December 2008 - Power Tips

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  • Converting User Input to Date

    PowerShell uses the US/English date format when converting user input to DateTime, which can cause unexpected results if using a different culture. For example, on German systems "1.3.2000" resolves to March 1, 2000. PowerShell can convert this...
  • Casting a Type Without Exception

    Read-Host is a useful cmdlet to use to ask for user input. However, it returns user input always as generic string. Of course, you can always convert the user input to a more specialized type, like DateTime, to calculate time spans: $date = [ DateTime...
  • Order Matters

    Here is a challenge for you. The following code is a simple currency converter. However, when you run it, you'll notice it doesn't convert correctly. Instead, you always get back the result you entered: $number = Read-Host 'Enter amount in...
  • Filtering Based On File Age

    Every so often, you'll need to filter files by age. Maybe you'll only want to see files that are older than 20 days old and delete them or back them up. So, you need a way to filter file age relative to the current date. Here is a custom filter...
  • Accessing Date Methods

    While Get-Date returns the current date and time, it really returns a DateTime object. You can use this object to find out more about the date or to calculate date and time offsets as it has a number of very useful properties and methods. $date = Get...
  • Using Cultures

    Since PowerShell is culture-independent, you can pick any culture you want and use the culture-specific formats. The following script instantiates the Japanese culture, outputting a number as currency first in your current culture and then in the Japanese...
  • Outputting Nicely Formatted Dates

    Get-Date provides you with the current date and time. With the -format parameter, you can add style to it. For example, use -format with a lowercase d to just output a short date: Get-Date -Format d You can get a list of format characters directly at...
  • Stopping and Disabling Services

    You may find that Vista's new Instant Search can sometimes get out of hand and slow down your machine. Temporarily disabling and then stopping the search service is one way to deal with this issue: Set-Service wsearch -startupType Disabled Stop-Service...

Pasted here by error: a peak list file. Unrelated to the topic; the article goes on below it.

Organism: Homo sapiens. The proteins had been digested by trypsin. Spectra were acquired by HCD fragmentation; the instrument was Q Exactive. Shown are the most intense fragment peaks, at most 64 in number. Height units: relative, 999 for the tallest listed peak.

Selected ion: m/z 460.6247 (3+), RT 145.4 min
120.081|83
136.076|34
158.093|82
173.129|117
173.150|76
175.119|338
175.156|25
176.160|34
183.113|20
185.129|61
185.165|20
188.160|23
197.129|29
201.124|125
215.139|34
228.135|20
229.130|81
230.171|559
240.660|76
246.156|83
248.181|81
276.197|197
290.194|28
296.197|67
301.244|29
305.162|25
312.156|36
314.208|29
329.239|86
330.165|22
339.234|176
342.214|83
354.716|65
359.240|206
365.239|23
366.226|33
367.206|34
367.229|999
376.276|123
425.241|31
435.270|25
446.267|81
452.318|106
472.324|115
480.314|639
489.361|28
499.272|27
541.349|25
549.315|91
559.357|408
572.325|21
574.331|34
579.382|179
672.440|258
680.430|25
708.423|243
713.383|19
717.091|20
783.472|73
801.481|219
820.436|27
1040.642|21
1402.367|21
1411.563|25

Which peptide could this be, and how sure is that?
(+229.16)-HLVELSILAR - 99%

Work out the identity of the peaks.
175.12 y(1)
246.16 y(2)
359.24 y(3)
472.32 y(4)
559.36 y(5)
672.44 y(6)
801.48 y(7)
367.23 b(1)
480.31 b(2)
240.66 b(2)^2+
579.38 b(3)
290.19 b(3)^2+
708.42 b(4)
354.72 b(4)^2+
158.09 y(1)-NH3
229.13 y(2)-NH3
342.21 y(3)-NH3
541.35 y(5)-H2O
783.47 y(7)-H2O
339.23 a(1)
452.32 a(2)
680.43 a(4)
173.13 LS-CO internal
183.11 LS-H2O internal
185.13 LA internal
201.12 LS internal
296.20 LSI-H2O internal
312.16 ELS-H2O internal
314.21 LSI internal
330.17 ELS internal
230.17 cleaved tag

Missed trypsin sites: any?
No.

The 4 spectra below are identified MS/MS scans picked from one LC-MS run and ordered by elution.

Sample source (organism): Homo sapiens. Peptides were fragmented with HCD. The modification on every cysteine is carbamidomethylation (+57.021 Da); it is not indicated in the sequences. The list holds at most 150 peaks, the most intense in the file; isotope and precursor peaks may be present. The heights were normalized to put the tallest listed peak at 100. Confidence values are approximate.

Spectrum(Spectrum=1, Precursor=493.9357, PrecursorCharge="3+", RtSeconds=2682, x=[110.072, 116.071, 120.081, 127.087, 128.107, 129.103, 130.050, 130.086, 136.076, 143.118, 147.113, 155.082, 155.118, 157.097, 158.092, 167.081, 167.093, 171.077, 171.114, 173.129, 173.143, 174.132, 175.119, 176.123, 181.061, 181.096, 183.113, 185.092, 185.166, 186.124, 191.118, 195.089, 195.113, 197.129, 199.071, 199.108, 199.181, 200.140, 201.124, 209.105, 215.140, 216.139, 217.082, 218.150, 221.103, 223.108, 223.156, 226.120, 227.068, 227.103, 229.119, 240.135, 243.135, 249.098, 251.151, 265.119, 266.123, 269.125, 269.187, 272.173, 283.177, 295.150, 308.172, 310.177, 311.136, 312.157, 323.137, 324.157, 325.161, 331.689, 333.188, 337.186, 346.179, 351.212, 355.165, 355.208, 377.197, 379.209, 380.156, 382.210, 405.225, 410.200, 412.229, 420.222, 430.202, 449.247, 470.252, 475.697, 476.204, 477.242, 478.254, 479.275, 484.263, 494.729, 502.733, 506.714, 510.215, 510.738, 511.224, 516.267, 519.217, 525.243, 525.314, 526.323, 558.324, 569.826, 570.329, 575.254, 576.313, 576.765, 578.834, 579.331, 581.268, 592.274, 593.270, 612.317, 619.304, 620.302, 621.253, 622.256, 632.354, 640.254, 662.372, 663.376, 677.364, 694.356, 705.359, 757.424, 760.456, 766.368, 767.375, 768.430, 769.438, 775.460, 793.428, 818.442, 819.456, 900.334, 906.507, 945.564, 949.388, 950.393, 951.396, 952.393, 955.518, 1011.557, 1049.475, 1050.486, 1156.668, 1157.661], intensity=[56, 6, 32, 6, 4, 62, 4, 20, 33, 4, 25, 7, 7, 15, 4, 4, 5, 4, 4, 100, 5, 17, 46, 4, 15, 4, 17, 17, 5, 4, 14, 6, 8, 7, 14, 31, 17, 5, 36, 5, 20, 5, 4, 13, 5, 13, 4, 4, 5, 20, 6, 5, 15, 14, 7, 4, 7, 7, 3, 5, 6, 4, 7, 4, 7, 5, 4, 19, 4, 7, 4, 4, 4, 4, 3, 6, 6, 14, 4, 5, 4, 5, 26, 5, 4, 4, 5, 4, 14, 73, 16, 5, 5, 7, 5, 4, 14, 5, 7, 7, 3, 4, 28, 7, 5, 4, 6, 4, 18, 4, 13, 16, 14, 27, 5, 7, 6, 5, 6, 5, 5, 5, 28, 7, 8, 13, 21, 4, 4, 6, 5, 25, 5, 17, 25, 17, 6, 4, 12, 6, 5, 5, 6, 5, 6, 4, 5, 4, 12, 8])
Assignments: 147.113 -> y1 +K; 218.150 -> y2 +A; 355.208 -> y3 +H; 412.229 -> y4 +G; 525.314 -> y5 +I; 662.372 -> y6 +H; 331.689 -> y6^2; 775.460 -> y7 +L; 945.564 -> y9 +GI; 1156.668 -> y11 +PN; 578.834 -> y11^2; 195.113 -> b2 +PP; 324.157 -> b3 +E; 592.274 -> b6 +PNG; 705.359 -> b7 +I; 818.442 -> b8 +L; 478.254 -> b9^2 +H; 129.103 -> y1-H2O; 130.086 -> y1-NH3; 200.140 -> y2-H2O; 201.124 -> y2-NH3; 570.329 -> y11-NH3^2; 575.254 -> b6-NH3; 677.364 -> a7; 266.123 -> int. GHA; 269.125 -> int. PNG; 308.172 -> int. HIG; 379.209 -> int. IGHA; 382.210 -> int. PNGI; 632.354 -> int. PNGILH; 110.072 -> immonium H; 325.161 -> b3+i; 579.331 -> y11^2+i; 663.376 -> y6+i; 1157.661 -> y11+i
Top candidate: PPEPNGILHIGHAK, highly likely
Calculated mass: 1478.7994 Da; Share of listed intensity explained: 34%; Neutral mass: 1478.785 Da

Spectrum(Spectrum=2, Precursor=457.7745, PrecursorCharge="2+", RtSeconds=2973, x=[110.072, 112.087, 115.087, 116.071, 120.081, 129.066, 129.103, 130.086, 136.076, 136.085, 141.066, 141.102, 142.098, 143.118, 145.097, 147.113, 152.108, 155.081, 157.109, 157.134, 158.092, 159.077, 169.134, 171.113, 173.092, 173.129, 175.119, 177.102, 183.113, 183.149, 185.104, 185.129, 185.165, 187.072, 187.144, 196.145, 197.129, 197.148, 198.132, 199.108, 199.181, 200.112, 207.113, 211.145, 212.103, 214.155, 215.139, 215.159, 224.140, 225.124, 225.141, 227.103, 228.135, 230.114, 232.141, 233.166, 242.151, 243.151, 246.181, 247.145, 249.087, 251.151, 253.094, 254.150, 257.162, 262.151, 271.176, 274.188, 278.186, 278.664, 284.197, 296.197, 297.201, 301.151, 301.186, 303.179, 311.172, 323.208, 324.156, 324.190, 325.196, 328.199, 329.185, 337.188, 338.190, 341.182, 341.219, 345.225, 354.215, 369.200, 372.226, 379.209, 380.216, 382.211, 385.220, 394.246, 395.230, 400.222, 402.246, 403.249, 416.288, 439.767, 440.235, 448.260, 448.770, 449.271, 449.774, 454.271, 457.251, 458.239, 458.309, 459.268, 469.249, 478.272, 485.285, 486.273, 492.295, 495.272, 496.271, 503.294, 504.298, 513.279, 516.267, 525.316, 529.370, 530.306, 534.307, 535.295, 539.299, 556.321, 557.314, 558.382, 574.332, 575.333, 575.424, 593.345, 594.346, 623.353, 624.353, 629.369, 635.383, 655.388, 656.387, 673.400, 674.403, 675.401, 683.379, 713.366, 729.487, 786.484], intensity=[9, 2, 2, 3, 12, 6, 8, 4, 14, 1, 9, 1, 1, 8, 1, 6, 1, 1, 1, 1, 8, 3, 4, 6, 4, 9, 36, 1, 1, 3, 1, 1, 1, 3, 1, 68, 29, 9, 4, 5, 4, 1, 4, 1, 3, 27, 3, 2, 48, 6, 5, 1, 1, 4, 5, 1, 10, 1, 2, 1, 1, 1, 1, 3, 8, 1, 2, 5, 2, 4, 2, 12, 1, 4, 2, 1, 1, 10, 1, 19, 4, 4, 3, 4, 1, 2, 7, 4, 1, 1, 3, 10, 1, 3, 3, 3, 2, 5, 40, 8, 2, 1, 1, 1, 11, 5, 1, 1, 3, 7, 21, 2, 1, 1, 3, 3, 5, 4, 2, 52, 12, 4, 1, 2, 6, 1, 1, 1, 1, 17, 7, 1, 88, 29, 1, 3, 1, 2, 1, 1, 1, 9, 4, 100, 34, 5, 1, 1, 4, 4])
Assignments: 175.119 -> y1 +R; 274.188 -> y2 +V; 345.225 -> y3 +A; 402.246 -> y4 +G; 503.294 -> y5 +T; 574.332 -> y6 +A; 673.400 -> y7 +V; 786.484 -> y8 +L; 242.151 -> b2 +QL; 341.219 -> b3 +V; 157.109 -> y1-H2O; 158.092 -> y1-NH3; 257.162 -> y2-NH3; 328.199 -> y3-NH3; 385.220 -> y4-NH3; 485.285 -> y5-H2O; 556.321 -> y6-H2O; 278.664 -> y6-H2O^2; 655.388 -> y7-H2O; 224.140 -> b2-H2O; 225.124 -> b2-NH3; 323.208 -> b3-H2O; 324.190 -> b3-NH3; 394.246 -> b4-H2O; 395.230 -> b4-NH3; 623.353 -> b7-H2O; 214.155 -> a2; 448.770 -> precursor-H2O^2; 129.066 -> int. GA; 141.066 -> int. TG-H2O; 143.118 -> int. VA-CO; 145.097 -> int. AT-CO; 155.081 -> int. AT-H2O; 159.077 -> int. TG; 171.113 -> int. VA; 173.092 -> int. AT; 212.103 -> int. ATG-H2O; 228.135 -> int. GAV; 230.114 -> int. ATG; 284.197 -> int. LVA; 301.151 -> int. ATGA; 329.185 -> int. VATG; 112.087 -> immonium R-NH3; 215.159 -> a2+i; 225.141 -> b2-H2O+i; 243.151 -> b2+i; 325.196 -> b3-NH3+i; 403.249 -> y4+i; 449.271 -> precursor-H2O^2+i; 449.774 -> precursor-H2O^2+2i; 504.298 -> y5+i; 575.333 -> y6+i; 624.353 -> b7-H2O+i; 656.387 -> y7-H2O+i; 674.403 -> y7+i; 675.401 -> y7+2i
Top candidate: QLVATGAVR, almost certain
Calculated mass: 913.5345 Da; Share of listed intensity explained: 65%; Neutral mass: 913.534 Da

• Finding Cmdlets With a Given Parameter

    Finding cmdlets by name is easy: Get-Command * service * -commandType Cmdlet But how can you list all cmdlets that support a given parameter? If you'd like to see all cmdlets with a -List parameter? The easiest way is to use Get-Help with the parameter...
  • Accessing Static .NET

    You can start to explore the power of .NET with PowerShell's built-in .NET access.. All you will need are square brackets to access static classes. For example, here is a code snippet that resolves a host name: [ system.net.Dns ]:: GetHostByName ...
  • Arrays of Strings

    In PowerShell, you can multiply strings: the string is repeated which can be useful for creating separators: '-' * 50 This works for words, too: 'localhost' * 10 You can create a text array by converting the text to an array by first wrapping...
  • Quick Loops

    Normally, creating a simple loop in PowerShell can be a bit awkward: for ( $x = 1; $x -le 10; $x ++ ) { $x } A much more readable way works like this (and uses an array internally): foreach ( $x in 1..10) { $x } Loops are fun as you can easily create...
  • Understanding Exceptions (and why you can't catch some errors)

    Traps are a great way of catching exceptions and handling errors manually but this does not seem to work all of the time. This example catches the error: Trap { 'Something terrible happened.' ; Continue } 1 / $null However, this example does not...
  • Understanding Trap Scope

    Traps are a great way of handling errors but you may want to control where PowerShell continues once an error occurs. There is a simple rule: a trap that uses the Continue keyword continues execution in the next line in the scope of the current trap....
  • Using Traps and Error Handling

    Traps are exception handlers that help you catch errors and handle them according to your needs. A Trap statement anywhere in your script: Trap { 'Something awful happened' } 1 / $null Whenever an error occurs and an exception is raised, PowerShell...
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